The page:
NCPA - National Center for Policy Analysis


November 7, 2007

Being overweight boosts the risk of dying from diabetes and kidney disease but not cancer or heart disease, and carrying some extra pounds appears to protect against some other causes of death, according to a new report by the Centers for Disease Control and Prevention (CDC).

According to CDC researchers:

  • Obesity raised the risk of death from heart disease, diabetes and kidney disease, and several cancers previously linked with excess weight, including breast, colon and pancreatic cancer.
  • But being overweight but not obese was not associated with excess mortality from cancer or heart disease.
  • Being overweight provides an apparent protective effect against all other causes of death, such as tuberculosis, emphysema, pneumonia, Alzheimer's and injuries.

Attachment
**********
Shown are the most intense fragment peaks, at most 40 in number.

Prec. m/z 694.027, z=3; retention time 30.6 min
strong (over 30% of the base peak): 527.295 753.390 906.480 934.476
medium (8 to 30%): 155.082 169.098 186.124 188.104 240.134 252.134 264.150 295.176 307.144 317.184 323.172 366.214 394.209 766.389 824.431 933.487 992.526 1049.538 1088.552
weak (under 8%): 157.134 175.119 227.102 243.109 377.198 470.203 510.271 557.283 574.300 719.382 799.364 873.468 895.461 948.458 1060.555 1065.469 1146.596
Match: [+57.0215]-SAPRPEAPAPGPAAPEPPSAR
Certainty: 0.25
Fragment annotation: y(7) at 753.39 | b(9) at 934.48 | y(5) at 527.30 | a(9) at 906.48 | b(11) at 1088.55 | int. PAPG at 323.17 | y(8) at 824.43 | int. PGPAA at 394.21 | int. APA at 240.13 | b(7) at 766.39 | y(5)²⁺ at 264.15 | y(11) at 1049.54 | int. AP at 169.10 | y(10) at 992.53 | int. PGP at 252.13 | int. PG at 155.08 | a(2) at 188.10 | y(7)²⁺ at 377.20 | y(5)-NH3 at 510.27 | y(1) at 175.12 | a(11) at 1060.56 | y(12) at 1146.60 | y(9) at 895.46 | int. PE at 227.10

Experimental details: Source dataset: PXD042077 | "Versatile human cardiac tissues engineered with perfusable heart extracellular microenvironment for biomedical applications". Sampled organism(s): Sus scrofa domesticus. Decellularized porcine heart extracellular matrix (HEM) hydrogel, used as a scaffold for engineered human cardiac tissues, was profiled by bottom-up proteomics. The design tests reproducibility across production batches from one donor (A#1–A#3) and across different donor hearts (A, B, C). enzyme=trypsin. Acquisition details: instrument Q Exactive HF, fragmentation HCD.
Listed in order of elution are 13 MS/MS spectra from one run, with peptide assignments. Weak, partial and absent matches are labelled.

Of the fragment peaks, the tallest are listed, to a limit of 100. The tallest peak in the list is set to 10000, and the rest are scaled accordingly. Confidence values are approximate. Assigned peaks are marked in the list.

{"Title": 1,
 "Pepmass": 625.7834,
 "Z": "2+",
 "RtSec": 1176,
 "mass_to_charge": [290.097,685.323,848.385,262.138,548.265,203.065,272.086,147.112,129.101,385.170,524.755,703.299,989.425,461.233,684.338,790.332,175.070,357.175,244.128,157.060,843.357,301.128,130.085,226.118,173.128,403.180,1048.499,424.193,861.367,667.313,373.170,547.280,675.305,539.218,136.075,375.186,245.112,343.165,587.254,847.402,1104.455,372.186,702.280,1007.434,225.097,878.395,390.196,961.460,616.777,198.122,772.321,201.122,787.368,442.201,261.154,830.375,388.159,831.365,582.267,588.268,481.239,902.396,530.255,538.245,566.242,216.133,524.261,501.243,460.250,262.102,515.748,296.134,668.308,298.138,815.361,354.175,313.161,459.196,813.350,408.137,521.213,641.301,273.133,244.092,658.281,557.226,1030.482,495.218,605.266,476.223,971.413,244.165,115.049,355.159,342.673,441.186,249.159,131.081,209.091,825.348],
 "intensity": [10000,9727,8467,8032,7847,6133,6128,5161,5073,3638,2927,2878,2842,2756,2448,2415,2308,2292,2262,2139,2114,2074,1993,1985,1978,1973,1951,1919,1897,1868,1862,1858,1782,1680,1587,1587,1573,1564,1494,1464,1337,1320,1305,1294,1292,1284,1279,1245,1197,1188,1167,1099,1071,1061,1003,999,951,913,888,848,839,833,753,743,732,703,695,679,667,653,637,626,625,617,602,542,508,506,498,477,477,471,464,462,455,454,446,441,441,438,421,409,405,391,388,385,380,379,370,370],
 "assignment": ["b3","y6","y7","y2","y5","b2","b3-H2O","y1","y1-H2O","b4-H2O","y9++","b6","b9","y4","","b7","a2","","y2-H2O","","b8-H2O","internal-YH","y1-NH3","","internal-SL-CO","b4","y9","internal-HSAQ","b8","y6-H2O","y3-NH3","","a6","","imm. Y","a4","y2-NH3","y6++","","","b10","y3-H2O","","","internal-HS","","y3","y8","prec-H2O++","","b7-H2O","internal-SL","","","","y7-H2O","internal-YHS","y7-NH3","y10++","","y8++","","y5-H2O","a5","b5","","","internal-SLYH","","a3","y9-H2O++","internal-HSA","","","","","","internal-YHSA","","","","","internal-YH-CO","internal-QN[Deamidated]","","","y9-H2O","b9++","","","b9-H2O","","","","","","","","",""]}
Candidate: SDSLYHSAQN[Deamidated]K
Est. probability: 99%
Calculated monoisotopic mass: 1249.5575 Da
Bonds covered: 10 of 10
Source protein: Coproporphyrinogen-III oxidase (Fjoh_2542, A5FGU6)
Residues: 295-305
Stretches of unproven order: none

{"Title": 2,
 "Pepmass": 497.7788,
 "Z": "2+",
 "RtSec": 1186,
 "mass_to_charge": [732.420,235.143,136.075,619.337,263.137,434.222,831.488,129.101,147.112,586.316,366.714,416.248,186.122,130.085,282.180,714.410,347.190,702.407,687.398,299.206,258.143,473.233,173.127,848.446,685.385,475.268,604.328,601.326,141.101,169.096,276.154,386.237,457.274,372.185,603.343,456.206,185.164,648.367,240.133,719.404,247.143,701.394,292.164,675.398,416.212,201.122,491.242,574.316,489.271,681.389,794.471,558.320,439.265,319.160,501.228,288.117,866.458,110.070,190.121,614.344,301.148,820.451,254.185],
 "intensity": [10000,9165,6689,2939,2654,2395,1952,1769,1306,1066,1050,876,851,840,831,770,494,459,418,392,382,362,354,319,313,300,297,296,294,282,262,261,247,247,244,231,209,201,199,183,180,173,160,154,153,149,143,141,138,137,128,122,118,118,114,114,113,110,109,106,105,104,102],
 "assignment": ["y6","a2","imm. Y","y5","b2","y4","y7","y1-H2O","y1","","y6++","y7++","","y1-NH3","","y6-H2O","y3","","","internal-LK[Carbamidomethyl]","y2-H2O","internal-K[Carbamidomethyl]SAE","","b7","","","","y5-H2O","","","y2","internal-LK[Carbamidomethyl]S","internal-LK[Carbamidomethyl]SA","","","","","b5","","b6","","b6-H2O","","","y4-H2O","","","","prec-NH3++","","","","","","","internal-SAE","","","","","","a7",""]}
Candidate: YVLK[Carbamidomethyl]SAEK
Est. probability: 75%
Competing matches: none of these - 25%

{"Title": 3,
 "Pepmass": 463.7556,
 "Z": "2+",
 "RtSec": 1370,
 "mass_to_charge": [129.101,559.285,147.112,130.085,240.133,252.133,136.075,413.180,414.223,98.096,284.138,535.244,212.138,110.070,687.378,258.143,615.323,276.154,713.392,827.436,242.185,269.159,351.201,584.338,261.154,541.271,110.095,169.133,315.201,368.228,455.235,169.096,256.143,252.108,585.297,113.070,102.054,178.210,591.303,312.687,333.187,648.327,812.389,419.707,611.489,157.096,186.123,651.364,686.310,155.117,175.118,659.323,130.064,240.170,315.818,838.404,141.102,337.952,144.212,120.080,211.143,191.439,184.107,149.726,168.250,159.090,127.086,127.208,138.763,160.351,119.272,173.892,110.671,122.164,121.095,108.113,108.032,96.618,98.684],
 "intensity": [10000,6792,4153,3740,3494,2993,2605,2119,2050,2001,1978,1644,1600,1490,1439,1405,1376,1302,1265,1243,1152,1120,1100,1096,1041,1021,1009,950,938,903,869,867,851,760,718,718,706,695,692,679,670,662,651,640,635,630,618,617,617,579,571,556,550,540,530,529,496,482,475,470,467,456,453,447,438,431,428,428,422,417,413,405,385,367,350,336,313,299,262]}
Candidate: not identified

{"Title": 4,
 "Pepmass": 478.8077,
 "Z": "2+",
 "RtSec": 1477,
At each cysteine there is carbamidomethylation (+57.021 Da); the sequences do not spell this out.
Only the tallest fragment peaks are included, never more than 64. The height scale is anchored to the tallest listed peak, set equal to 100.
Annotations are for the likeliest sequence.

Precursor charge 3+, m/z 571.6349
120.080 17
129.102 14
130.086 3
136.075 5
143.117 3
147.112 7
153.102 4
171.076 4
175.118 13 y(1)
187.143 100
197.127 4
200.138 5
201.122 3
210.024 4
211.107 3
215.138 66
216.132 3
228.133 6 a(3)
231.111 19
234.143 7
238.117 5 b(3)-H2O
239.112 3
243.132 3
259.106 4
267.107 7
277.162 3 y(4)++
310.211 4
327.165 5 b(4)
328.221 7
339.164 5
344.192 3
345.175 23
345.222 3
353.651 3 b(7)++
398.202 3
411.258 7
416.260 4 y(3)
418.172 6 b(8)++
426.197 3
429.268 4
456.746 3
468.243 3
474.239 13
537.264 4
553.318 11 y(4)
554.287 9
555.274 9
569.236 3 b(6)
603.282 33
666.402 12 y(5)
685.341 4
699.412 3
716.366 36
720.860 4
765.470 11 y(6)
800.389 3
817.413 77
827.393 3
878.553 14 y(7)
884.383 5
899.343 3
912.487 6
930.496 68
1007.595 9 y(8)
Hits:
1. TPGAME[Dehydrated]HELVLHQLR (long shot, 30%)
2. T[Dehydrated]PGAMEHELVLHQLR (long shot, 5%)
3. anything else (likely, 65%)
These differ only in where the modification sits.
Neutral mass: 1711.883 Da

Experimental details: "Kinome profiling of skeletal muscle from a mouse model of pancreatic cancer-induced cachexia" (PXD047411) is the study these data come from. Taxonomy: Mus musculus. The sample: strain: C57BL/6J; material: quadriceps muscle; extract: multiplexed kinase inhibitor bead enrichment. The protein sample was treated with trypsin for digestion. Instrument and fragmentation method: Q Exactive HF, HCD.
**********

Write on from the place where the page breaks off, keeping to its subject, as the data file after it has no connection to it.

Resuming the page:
Although the study did not examine why being overweight might guard against dying from some diseases, Katherine Flegal, a senior research scientist at the CDC, said other research has suggested extra heft might supply the body with vital reserves to draw upon to fight illness and aid recovery.

But not all agree, including Walter Willett, professor of epidemiology and nutrition at the Harvard School of Public Health.  "It's just ludicrous to say there is no increased risk of mortality from being overweight," said Willet.

Source: Rob Stein, "Little extra weight may not be bad," Seattle Times, November 7, 2007.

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